difference between DAS NAS and SAN

difference between DAS NAS and SAN

difference between DAS NAS and SAN

This article will explore the major storage architectures including DAS (Direct Attached Storage), NAS (Network Attached Storage) and SAN (Storage Area Networks), discussing their benefits and tradeoffs. Microsoft Windows storage technologies have evolved over the years to take advantage of new offerings from storage vendors.  Internal disk drives have advanced from a few hundred megabytes to over a terabyte.  The traditional IDE drives have been joined by SCSI and SATA hard disks offering a variety of options when configuring Windows storage.

When considering the different storage options, you need to keep several things in mind.  First, how much storage capacity will you need?  Will you be able to add additional storage on-demand?  How about data availability – will nightly backups suffice or do you need redundant storage arrays?  And finally, how much are you willing to pay for your storage solutions?  The answers to these questions will help you to decide what Windows storage technology is right for you.

DAS (Direct Attached Storage):

A typical DAS system is made of a data storage device (for example enclosures holding a number of hard disk drives) connected directly to a computer through a host bus adapter (HBA). Between those two points there is no network device (like hub, switch, or router), and this is the main characteristic of DAS.

The main protocols used for DAS connections are ATA, SATA, eSATA,NVMe, SCSI, SAS, USB, USB 3.0 and IEEE 1394.

DAS advantages include:

  • High availability.
  • High access rate due to Storage Area Network (SAN) absence.
  • Elimination of network setup complications.
  • Storage capacity expansion.
  • Data security and fault tolerance.

DAS drawbacks include:

  • Data not accessible by diverse user groups.
  • Allows only one user at a time.
  • High administrative costs.

NAS (Network Attached Storage):

An NAS device is a storage device connected to a network that allows storage and retrieval of data from a central location for authorised network users and varied clients. NAS devices are flexible and scale out, meaning that as you need additional storage, you can add to what you have. NAS is like having a private cloud in the office. It’s faster, less expensive and provides all the benefits of a public cloud on site, giving you complete control.

NAS systems are perfect for SMBs.

  • Simple to operate, a dedicated IT professional is often not required
  • Lower cost
  • Easy data backup, so it’s always accessible when you need it
  • Good at centralising data storage in a safe, reliable way

With a NAS, data is continually accessible, making it easy for employees to collaborate, respond to customers in a timely fashion, and promptly follow up on sales or other issues because information is in one place. Because NAS is like a private cloud, data may be accessed remotely using a network connection, meaning employees can work anywhere, anytime.

Scattered storage arrangements will not work for SMBs.

  • Out-of-sync data
  • Reliability and accessibility issues if storage goes down
  • Delays in responding to customer service requests or sales queries

SAN (Storage Area Networks):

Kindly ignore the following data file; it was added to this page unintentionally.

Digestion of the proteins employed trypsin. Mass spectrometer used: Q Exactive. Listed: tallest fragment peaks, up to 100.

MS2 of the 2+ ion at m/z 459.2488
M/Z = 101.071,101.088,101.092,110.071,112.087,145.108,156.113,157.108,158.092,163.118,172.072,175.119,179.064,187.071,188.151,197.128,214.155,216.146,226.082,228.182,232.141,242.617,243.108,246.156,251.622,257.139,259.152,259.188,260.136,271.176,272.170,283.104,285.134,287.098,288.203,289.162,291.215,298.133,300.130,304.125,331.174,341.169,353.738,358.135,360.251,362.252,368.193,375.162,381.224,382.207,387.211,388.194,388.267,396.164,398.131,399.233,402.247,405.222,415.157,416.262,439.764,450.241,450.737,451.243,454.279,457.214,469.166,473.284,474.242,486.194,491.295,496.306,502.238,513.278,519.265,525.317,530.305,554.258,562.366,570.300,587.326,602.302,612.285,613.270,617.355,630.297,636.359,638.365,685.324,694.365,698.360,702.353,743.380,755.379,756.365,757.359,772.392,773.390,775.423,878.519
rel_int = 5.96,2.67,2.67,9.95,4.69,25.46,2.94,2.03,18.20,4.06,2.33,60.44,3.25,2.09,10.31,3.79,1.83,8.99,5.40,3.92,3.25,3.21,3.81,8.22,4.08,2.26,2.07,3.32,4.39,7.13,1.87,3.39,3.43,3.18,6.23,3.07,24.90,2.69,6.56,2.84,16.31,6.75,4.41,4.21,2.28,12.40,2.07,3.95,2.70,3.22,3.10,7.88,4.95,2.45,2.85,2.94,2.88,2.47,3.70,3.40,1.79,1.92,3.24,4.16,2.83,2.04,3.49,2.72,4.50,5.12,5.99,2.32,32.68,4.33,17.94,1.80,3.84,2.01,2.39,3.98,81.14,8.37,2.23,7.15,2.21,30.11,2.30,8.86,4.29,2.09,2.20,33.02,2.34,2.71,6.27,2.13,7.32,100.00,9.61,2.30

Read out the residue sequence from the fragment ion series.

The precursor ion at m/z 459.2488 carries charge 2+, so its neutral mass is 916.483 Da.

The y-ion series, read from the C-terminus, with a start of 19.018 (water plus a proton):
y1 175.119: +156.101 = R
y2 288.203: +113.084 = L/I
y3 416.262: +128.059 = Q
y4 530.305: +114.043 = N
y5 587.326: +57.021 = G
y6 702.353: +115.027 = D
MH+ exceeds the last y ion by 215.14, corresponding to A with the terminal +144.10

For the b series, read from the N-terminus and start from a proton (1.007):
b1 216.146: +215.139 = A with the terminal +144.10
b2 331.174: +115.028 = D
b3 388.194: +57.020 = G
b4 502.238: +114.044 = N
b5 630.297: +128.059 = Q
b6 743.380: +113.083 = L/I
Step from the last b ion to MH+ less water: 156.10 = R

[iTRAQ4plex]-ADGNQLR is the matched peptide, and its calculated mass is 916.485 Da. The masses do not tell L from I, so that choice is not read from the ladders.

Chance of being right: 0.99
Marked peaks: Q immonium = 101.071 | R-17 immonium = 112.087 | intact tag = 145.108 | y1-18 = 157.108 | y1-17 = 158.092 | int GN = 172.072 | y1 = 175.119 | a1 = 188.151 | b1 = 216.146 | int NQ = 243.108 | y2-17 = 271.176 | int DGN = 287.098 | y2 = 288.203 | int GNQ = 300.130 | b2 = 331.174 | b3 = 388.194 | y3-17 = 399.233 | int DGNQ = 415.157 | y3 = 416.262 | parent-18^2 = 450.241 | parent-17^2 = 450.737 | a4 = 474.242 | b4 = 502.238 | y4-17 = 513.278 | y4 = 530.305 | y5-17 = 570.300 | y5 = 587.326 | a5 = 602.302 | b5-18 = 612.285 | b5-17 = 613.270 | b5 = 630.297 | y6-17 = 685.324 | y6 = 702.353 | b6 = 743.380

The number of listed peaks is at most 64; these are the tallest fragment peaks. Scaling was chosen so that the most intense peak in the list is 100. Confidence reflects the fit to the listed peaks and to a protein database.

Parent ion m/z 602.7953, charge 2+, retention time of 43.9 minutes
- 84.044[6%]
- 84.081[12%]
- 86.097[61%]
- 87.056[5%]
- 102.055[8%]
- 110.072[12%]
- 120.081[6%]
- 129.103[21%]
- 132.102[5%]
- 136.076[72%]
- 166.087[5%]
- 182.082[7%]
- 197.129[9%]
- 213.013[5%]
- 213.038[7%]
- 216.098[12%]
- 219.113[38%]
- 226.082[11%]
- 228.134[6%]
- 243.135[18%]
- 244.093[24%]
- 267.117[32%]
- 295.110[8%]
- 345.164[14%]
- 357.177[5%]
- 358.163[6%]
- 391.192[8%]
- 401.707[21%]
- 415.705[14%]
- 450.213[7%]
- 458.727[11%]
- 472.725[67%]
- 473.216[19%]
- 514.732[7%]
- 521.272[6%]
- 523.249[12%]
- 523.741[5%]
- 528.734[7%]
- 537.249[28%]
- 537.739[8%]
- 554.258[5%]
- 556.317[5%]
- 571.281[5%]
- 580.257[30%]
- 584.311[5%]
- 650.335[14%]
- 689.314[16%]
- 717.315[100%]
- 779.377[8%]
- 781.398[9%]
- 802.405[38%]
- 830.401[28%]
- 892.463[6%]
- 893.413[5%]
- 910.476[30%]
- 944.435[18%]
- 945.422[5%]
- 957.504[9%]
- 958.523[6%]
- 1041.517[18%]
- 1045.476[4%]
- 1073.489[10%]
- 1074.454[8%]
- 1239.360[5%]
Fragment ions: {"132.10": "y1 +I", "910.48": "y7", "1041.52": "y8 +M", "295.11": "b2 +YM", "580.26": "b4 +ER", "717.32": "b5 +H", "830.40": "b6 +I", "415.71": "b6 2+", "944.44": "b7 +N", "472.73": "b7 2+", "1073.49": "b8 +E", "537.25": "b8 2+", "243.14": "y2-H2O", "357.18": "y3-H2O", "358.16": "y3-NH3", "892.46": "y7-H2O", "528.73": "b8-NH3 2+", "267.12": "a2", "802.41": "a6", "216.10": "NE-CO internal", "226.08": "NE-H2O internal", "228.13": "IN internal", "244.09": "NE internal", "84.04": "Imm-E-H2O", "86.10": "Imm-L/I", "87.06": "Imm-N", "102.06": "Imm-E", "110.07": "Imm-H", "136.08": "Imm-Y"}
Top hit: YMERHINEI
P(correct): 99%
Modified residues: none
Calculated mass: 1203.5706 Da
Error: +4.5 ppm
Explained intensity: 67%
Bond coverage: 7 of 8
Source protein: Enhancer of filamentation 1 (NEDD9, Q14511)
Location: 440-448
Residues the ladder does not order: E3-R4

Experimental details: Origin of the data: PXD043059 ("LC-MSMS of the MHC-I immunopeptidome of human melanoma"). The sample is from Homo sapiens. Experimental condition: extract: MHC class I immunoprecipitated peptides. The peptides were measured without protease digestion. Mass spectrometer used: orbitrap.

Storage area networks (SANs) are the most common storage networking architecture used by enterprises for business-critical applications that need to deliver high throughput and low latency. A rapidly growing portion of SAN deployments leverages all-flash storage to gain its high performance, consistent low latency, and lower total cost when compared to spinning disk. By storing data in centralized shared storage, SANs enable organizations to apply consistent methodologies and tools for security, data protection, and disaster recovery.

A SAN is block-based storage, leveraging a high-speed architecture that connects servers to their logical disk units (LUNs). A LUN is a range of blocks provisioned from a pool of shared storage and presented to the server as a logical disk. The server partitions and formats those blocks—typically with a file system—so that it can store data on the LUN just as it would on local disk storage.

SANs make up about two-thirds of the total networked storage market. They are designed to remove single points of failure, making SANs highly available and resilient. A well-designed SAN can easily withstand multiple component or device failures.

SANs are often used to:

  • Improve application availability (e.g., multiple data paths)
  • Enhance application performance (e.g., off-load storage functions, segregate networks, etc.)
  • Increase storage utilization and effectiveness (e.g., consolidate storage resources, provide tiered storage, etc.), and improve data protection and security.
  • SANs also typically play an important role in an organization’s Business Continuity Management (BCM) activities.


In summary, there are many types of storage solutions that can be used in a Linux environment. The main 3 types consist of DAS, SAN and NAS. The major differences between the types are startup costs, whether the storage is shared or dedicated, and whether additional storage can be added on-demand. Different technologies are also used to connect and control the storage such as SAS, Fibre and iSCSI.

References for further reading: DAS on wikipedia SAN on wikipedia NAS on wikipedia


About the author


jon snow

Jon is a Linux and F.O.S.S enthusiast, an upcoming Linux SysAdmin, and currently a content creator for ERRORHAT who loves working with computers and strongly believes in sharing knowledge.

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